[2] circuitdebater "NARRATIVE AC" on studylib. Net, January/February 2010

[3] Ayoub, Nicholas "Perceptual Dominance AC" Coursehero 2011

[4]Tom McMahon (2007) "Dixie Shanahan-Duty talks about life in prison" nonpareilonline

[5] Matt Kelley (2011) "Parole board says no reduction for Tracey Dyess" Radio Iowa

[6] Patricia Tjaden and Nancy Thoennes, "Full Report of the Prevalence, Incidence, And Consequences of Violence Against Women" NCJRS text file


So this isn't how I thought this debate would go lol. Oh well.

So because I had a fun moral dilemma of using people's stories of tragedies to win an online debate, I'm kicking out of pretty much my entire case. Neg isn't making any kind of turns or offensive arguments involving my case (if anything he's saying we should ignore most of it anyway). So, For simplicity, I'll agree. Moving on.

Neg makes the claim that "To win this debate Pro needs to explain how killing someone is morally superior to exiting the situation or appealing to others for assistance. "

No I don't. My resolutional burden as the aff is to show that it is an acceptable action, Not the best possible action. Prefer this for the following reasons:

1. Permissible is defined as permitted or allowed[6][7][8]. This means that I just have to prove that using lethal force is an allowable action rather than the best possible action. In contrast, My opponent must show that using lethal force should never be an allowable act in response.

And prefer dictionary definitions since they indicate common usage, And thus are more indicative of the truth.

2. To demand I defend one "correct" answer ignores the virtually infinite minutiae of details that differ between each scenario that make a "one-size-fits-all" answer impossible. This interpretation allows for fair burdens for both sides.

3. Joseph Raz[9] defines moral permissibility:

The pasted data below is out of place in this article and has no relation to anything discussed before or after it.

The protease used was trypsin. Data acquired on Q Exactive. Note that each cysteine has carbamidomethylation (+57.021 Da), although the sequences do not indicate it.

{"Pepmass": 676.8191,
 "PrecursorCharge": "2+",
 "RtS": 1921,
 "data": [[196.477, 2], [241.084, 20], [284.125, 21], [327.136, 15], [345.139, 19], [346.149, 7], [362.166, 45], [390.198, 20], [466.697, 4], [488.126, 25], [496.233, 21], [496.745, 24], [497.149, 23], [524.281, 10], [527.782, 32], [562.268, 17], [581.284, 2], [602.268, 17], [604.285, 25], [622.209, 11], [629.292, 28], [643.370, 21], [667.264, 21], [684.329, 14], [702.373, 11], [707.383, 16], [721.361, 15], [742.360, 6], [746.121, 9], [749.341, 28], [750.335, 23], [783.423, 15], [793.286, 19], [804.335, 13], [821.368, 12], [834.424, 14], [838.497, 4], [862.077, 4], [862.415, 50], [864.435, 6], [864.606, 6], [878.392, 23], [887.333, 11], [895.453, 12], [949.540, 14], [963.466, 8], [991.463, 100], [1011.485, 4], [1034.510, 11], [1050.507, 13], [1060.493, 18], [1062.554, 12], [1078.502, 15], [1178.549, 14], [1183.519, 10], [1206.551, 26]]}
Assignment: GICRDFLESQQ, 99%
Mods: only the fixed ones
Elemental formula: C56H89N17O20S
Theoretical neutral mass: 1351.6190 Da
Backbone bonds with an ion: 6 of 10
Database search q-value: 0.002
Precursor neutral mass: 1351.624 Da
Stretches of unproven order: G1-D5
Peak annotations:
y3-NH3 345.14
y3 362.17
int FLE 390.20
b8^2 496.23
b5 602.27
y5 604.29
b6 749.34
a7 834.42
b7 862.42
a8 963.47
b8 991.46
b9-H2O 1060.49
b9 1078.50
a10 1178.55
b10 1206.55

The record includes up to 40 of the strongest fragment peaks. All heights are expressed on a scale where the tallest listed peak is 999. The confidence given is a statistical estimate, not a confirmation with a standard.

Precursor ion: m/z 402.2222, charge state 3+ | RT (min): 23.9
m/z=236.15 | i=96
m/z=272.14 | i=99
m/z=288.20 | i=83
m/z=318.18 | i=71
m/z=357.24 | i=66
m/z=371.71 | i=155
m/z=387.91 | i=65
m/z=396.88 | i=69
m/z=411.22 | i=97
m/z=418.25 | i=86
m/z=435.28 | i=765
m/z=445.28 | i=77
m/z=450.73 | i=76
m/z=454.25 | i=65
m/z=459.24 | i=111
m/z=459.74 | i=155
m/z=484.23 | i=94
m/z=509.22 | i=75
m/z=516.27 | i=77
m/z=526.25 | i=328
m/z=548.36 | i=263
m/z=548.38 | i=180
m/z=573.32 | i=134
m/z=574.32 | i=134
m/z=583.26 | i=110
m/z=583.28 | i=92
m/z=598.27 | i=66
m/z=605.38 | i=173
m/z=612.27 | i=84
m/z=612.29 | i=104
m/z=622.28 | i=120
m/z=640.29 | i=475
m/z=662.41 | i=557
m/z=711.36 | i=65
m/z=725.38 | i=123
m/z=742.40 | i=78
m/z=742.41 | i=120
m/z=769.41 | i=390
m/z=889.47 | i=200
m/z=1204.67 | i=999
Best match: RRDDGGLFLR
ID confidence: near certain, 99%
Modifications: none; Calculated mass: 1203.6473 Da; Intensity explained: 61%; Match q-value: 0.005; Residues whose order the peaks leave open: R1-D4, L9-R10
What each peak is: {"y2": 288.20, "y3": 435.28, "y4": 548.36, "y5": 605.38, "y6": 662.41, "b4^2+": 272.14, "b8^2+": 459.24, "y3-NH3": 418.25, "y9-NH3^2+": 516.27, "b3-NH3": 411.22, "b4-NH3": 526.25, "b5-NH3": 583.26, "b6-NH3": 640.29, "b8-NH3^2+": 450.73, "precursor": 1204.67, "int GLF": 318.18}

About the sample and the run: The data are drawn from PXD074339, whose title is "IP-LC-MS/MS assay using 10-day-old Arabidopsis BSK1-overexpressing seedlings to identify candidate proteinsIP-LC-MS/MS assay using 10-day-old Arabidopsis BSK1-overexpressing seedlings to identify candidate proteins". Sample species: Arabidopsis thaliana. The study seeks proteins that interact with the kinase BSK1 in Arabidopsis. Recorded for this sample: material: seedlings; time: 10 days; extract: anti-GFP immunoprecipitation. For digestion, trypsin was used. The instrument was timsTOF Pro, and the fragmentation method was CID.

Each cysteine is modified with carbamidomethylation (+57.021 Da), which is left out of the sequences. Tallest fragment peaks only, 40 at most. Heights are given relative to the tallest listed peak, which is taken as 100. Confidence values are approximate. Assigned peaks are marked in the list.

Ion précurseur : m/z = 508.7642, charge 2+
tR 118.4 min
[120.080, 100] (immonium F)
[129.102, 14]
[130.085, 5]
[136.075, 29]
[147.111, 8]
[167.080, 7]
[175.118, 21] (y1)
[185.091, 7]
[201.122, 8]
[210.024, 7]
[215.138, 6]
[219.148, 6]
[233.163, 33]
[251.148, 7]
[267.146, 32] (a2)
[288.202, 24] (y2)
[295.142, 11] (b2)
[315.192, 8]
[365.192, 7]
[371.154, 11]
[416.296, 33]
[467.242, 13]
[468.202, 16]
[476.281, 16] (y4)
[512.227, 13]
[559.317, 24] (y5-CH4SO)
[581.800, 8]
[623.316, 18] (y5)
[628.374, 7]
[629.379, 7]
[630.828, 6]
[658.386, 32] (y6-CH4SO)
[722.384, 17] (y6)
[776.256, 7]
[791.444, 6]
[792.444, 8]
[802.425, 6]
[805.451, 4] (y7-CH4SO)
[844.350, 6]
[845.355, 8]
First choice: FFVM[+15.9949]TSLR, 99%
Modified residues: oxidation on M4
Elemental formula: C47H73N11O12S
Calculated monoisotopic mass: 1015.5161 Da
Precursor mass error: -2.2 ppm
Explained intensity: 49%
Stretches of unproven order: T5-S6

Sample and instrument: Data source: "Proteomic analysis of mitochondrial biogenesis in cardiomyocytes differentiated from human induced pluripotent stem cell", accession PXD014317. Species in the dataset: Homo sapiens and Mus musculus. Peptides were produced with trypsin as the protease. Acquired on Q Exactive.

"That a person is permitted to perform an act does not necessarily imply that anyone has given him permission to do it. That an act is permitted might mean no more than that the reasons against performing it are not sufficient to determine that it ought not to be done. In this sense a person is permitted to perform an action if and only if it is not the case that he ought, All things considered, to refrain from it. "

Prefer my definition since it comes from a review of moral literature, Making it more predictable and more indicative of moral truth. This definition also reflects common usage since everyday actions like sitting down are permissible not because there is some reason for them to be morally neutral, But since they’re not wrong.

There are a few more things I'll respond to before rebuilding my now nonexistent case.

- Dixie's Change of Heart -

Again, Not defending using lethal force as the only answer, So this doesn't negate.

- Tracy Dyess -

I'm not defending a specific method of lethal force either. Burning down your house to try and kill someone without doing what you can to protect other innocent seems like a bad idea, Though the whole house burning plan has been done in the past while protecting innocent people[10], But regardless this doesn't negate.

- Dixie's Aftermath -

What someone does after using lethal force would fall outside the bounds of the topic. I'm certainly not defending keeping dead bodies locked away in your home, And it seems super unreasonable to ask me to do so.